Hoye often recommends a dual governance structure consisting of an advisory board and a family council. Typically, the latter consists of five to 11 family members, elected by the extended family. "The council will talk about issues that affect the family--philanthropy, family employment policy, how they want family members to participate in the business, how the transfer of wealth will take place, how to treat in-laws," she says. "They stay out of the day-to-day operations of the business."
Although Green has not finalized his plan to pass his business to his children, he meets quarterly with his wife, two daughters and one son (and their spouses) to bring everyone up to date on the company's current and future financial picture.
The evidence is clear: If the owners fail to keep family members informed about the company's short- and long-term visions, they're asking for trouble. "When you don't talk and start working in individual silos," Ted Huber says, "then things start breaking down."
Hoye says regular communication is vital to the bottom line and to family harmony. "If you don't have those conversations from the get-go about how this is going to affect the family--what's most important, how to resolve conflicts--you're really putting a lot of stress on the family," she says.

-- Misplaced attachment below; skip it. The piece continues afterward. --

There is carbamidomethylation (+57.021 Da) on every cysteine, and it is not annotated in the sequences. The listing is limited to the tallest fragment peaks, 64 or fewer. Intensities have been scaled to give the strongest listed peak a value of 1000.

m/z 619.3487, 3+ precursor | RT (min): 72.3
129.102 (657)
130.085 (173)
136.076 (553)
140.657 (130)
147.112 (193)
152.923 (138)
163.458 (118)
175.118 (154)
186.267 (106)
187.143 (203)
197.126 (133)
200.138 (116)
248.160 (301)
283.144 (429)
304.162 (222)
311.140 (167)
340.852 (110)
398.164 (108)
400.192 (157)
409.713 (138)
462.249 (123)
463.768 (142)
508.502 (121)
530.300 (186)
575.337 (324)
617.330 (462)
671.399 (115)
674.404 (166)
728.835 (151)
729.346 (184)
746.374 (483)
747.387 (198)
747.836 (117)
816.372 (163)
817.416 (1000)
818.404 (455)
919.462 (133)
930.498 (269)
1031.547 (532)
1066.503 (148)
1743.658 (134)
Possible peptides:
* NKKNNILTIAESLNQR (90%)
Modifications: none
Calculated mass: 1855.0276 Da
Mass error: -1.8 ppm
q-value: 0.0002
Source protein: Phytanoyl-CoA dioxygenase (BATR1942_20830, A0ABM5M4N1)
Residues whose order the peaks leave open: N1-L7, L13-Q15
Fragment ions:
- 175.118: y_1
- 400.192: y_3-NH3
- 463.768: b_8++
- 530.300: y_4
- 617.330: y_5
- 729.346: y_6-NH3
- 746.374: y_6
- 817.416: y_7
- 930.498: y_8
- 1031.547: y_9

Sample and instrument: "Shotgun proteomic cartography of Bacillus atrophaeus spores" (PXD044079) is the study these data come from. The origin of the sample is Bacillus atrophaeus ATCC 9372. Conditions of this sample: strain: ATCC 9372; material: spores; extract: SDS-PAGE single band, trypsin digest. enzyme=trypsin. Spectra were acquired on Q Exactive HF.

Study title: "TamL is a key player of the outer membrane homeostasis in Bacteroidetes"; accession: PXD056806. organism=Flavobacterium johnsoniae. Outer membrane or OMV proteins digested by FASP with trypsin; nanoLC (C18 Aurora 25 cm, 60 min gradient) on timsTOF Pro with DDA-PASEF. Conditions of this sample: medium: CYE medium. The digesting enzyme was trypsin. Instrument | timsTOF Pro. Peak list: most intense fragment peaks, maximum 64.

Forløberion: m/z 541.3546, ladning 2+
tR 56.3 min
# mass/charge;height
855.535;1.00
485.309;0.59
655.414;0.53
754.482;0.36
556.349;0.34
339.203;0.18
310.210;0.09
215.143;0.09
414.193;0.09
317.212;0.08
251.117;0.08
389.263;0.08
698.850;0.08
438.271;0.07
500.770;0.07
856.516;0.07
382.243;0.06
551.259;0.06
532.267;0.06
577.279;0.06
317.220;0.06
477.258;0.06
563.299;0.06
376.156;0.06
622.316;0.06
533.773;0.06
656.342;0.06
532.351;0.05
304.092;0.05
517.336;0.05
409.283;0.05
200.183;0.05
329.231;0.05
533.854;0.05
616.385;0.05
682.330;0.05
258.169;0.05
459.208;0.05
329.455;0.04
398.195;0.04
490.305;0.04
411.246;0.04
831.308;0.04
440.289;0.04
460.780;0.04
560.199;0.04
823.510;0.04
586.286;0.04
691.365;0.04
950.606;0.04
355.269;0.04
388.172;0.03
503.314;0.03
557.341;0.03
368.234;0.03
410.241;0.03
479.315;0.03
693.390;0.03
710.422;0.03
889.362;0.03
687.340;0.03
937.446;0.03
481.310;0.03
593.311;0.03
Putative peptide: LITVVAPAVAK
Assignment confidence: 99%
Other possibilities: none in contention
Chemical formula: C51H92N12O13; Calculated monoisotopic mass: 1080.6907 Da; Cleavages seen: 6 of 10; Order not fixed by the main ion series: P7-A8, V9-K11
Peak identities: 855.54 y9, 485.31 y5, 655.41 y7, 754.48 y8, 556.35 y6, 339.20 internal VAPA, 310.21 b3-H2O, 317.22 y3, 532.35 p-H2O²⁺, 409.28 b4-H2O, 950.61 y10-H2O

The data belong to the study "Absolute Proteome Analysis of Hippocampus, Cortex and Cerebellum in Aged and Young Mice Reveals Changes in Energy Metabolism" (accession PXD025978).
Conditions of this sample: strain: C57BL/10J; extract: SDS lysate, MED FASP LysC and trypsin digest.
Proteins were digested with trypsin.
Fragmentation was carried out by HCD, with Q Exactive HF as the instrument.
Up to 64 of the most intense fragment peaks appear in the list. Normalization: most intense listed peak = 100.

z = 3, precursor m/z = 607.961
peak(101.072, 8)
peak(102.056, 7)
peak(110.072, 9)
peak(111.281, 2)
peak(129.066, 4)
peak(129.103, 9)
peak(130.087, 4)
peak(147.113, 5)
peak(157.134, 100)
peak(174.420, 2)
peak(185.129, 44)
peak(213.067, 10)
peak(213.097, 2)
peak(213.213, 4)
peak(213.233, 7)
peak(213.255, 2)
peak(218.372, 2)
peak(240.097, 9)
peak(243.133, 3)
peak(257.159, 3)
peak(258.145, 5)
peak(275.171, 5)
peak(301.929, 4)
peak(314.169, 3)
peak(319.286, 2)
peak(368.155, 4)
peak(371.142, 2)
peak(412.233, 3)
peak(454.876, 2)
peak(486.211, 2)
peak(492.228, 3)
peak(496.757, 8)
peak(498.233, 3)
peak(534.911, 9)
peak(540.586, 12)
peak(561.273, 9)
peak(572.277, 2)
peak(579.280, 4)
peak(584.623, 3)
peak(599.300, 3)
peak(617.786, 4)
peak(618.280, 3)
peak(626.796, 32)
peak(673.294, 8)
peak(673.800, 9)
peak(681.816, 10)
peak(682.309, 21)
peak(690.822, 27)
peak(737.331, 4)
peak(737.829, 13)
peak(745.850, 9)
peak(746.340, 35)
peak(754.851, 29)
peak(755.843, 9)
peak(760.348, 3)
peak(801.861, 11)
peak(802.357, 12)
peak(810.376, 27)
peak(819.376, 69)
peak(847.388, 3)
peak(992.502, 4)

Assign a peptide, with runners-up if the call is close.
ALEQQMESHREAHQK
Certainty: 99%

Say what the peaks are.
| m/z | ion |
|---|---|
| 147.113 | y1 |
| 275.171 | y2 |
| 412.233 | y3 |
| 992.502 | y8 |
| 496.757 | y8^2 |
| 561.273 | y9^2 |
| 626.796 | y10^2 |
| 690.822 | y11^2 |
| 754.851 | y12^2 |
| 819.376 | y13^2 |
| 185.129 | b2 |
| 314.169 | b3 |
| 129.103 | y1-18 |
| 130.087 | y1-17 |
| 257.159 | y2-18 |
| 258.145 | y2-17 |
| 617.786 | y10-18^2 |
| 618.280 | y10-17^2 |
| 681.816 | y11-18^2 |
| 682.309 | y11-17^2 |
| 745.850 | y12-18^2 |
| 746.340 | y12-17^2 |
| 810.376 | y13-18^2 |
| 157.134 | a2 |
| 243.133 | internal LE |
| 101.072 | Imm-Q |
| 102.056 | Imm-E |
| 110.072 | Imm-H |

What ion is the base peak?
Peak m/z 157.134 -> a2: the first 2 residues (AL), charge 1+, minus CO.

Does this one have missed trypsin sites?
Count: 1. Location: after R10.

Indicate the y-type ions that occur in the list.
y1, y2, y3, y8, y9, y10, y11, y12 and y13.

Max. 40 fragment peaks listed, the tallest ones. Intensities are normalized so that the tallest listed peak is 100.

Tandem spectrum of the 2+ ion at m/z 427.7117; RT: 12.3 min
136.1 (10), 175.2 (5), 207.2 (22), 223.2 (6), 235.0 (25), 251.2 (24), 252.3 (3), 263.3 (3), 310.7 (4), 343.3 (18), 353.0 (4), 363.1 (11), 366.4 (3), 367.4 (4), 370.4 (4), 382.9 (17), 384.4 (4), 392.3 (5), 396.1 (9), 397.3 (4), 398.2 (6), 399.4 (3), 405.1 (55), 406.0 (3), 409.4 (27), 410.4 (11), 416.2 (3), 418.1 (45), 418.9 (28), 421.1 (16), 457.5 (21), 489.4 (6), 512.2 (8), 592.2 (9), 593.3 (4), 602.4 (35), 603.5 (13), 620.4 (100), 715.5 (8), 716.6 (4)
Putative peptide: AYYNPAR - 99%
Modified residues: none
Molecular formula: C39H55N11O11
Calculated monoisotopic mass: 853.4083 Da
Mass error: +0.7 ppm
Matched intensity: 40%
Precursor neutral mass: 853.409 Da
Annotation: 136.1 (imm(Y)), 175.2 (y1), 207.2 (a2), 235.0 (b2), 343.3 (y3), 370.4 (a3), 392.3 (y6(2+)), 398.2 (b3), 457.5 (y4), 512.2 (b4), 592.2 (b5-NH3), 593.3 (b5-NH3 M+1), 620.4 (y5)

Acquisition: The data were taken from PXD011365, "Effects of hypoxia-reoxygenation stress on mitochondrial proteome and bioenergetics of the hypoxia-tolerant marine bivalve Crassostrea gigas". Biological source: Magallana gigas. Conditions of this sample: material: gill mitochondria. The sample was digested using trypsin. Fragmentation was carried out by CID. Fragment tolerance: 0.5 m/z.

Greenleaf helps organize retreats for his clients, especially for multigenerational businesses, at which family members attend sessions on financial literacy or conflict management while spending time with relatives (and fellow stakeholders) they might rarely see otherwise. "I can't emphasize enough about communication," Greenleaf says. "Families that successfully move into the next generation have family members who are adept at managing family conflict."
As with hiring and succession planning, there is no single answer to compensation policy. Every family business must decide for itself. Should family members get a raise because they earned it, or because they need it? Whatever policy is chosen, it should be applied consistently. If you pay one family member twice as much as another one doing the same work, expect some fallout.